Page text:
The ensuing chaos, with students wedged in aisles and crushed under seats as they fought for the exits, was judged as typical of how people might behave if their lives were threatened - mass panic driven by self-preservation. But it is now clear that panic during such situations is extremely rare, and that in most disasters crowds of strangers behave with remarkable cooperation and social responsibility - the World Trade Center evacuation is a case in point. It seems the psychological mechanisms at work when you are escaping for your life are different to those involved when the incentive is purely financial.
Solidarity in crisis
John Drury, a psychologist at the University of Sussex, suggests in a study to be published in the British Journal of Social Psychology that the cohesive behaviour of crowds during emergencies derives from the collective group identity that appears during such situations. His team interviewed survivors of 11 tragedies, such as the 1989 Hillsborough football stadium crush that killed 96 football fans and the 1983 IRA bomb that killed six outside Harrods in London, and found that when threatened with death the common behavioural trait is solidarity rather than competitiveness. In another study, due to run in the International Journal of Mass Emergencies and Disasters, they found that this sense of solidarity, in which people frequently put themselves at risk to help strangers, was much in evidence during the 7 July 2005 suicide bombings in London.
What is going on here? Drury argues that members of a group who share an extreme experience of a common fate tend to identify strongly with each other and form strong, albeit temporary, social bonds that transcend even those attachments that already exist (such as between friends or relatives). This makes it easy to coordinate behaviour and even act in other people's interests, "even if these others are not personally liked or even known", he says.
"Self-interest has shifted upwards from the personal self to the level of the crowd." The upshot of this is that acting individualistically in a crowd of people in a dangerous situation could be a big mistake. In the examples that Drury's team analysed, "a safe exit was more likely the more people thought of themselves and acted as a group. The more that everyone acts as an individual, the more likely it is that exits will be blocked as people compete."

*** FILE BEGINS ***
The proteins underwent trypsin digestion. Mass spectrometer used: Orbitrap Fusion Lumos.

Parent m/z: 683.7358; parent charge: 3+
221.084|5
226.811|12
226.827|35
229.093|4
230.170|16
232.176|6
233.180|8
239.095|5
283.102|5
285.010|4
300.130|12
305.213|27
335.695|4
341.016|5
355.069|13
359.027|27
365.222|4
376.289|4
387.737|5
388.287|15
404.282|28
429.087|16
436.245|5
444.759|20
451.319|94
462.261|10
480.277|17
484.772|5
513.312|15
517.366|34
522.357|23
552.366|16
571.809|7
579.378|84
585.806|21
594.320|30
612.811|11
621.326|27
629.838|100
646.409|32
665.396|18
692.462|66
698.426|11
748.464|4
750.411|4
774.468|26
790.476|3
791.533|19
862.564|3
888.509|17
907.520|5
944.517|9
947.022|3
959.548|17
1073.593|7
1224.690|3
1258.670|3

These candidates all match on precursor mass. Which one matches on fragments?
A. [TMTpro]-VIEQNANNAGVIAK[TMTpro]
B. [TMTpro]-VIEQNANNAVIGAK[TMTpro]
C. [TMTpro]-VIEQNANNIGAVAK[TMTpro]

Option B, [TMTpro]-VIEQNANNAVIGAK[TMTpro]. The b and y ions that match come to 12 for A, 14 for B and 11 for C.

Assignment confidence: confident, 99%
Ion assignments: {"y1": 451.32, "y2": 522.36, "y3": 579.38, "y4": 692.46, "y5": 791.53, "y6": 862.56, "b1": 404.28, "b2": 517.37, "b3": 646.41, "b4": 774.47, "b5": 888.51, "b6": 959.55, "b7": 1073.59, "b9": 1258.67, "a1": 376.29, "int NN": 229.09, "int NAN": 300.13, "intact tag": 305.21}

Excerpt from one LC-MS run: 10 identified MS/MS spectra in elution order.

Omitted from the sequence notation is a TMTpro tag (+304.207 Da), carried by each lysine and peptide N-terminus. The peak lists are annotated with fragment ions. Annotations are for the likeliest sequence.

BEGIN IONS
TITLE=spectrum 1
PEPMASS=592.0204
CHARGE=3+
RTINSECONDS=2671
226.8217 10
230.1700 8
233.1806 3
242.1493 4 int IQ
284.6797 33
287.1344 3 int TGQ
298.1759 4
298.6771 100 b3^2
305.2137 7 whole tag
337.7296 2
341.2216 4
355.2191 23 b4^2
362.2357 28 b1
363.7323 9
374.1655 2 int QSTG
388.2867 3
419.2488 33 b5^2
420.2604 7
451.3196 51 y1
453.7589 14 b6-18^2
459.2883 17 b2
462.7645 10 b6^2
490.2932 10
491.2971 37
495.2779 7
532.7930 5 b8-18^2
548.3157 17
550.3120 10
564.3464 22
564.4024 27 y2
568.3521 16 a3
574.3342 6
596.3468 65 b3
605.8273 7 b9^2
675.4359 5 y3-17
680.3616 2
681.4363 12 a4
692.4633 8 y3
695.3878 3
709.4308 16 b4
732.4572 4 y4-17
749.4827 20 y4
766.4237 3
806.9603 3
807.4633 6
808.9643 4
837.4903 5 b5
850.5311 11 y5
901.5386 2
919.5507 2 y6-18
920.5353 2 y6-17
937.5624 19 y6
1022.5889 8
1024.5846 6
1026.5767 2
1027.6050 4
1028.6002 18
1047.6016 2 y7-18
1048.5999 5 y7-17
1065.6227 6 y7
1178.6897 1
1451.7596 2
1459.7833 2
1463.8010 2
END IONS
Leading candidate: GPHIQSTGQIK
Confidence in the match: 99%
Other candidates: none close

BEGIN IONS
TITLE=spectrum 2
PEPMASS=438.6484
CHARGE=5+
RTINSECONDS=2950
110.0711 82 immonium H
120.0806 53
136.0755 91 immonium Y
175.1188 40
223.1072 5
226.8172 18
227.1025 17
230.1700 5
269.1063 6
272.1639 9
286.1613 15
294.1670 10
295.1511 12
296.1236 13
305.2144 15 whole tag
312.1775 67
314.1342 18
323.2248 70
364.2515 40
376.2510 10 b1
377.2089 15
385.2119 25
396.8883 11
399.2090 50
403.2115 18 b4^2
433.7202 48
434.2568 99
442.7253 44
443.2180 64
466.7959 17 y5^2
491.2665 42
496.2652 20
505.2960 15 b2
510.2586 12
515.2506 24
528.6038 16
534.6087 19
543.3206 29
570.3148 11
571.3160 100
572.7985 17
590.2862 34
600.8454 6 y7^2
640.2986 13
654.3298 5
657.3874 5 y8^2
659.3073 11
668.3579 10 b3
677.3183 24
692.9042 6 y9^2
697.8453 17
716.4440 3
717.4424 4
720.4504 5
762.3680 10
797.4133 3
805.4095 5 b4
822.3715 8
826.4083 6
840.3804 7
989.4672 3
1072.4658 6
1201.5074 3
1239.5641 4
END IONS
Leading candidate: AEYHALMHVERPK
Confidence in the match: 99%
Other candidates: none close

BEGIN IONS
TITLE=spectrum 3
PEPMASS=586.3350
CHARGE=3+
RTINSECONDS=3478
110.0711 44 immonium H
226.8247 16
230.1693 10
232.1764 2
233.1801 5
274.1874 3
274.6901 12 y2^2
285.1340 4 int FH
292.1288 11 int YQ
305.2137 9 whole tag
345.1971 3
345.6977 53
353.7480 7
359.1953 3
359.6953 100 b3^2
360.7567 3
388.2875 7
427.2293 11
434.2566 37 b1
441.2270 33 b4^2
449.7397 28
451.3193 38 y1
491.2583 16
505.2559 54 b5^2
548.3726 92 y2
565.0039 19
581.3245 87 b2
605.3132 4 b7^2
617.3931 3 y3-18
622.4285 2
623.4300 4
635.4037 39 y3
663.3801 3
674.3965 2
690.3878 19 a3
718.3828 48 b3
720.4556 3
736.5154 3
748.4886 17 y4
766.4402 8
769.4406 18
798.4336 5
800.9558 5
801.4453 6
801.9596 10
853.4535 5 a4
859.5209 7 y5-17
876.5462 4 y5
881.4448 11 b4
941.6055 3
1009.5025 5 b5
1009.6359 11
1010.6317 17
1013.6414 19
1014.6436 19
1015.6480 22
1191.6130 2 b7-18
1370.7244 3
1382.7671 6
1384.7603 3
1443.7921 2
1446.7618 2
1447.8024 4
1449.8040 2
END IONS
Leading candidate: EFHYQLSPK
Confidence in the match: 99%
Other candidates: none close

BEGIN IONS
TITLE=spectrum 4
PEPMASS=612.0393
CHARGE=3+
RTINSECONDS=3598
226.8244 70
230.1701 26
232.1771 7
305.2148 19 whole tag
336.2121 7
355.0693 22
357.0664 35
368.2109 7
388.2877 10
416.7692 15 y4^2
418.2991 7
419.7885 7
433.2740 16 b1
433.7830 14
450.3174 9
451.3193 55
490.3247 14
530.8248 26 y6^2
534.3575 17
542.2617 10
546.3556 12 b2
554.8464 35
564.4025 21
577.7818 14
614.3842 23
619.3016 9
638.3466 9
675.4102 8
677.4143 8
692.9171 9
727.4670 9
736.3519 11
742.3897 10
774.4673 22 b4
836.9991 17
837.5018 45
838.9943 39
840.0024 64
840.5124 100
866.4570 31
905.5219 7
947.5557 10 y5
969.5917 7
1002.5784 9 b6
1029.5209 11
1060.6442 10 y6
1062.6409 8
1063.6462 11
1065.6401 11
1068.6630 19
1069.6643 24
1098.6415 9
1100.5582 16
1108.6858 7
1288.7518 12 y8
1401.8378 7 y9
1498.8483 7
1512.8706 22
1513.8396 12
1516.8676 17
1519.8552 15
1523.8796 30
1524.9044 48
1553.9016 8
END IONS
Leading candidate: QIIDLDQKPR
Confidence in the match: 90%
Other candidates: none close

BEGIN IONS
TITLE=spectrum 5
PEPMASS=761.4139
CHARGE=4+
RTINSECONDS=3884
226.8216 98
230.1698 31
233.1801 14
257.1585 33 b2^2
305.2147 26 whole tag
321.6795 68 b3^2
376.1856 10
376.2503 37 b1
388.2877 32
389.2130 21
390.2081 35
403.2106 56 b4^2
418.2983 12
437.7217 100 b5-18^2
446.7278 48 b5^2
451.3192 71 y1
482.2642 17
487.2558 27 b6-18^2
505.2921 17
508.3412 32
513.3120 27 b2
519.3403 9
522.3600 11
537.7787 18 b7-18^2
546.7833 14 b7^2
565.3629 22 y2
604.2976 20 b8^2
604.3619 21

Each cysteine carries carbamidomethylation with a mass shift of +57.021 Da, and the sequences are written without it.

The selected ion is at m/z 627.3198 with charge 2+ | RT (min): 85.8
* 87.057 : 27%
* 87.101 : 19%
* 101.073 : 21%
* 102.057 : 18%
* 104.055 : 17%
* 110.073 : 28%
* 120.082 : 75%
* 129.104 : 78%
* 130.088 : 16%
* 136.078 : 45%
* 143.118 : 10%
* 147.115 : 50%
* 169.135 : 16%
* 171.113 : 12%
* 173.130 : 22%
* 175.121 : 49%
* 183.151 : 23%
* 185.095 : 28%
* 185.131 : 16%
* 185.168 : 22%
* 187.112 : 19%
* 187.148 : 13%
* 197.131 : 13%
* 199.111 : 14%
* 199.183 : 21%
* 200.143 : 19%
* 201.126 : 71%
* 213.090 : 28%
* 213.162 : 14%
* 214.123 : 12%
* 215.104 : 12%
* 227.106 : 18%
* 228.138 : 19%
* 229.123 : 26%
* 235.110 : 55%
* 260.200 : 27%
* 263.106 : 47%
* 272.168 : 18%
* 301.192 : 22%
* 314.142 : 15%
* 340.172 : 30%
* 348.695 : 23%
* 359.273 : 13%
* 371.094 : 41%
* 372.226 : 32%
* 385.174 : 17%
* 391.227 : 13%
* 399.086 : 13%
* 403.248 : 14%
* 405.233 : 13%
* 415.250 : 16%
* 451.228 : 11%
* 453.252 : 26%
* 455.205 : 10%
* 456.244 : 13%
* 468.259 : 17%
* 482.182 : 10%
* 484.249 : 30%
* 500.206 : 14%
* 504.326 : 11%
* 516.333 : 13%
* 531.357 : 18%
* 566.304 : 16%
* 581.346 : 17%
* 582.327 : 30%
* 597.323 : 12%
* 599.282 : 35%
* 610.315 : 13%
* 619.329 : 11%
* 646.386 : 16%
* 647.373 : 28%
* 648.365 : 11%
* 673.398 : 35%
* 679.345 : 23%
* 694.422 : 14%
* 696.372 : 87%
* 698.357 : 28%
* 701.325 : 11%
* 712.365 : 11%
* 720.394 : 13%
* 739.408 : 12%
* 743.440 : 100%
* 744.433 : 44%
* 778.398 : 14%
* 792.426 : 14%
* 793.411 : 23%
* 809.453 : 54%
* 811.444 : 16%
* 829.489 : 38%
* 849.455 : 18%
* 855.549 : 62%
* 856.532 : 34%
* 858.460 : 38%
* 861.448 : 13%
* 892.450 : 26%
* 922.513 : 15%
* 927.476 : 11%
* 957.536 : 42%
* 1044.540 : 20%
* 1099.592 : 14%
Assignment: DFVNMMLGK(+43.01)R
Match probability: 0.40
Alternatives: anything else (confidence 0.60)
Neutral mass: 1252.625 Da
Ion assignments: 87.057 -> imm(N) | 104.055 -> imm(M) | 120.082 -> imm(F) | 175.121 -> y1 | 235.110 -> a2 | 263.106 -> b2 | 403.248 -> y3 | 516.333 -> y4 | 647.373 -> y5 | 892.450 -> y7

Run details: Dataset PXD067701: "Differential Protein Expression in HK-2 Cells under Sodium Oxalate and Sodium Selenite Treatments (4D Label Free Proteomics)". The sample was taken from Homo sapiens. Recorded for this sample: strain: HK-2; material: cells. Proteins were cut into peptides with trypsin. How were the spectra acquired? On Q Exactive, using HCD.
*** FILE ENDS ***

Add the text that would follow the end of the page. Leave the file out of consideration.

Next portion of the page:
How can this understanding of group dynamics translate into better design? Ed Galea points out that safety engineers tend to assume people evacuate "as individuals. This belief is implicit in all building design. This key assumption has an important influence on the unfolding evacuation dynamic and potentially on the overall efficiency of the evacuation."
The realisation that during a crisis group psychology comes to the fore and that crowds adopt a shared social identity should prompt designers to rethink. For example, there should be much greater emphasis on communication during an emergency, says Drury.
"The UK is the most surveillanced country in the world. It is time the same level of technology was applied to giving us information" as it is to collecting it. So, use giant LED screens and PA systems rather than antiquated sirens and alarms which people find easy to ignore.
Above all, he says, when disaster strikes consider the crowd as "the fourth emergency service". With a bit of guidance, people are more than likely to do the right thing.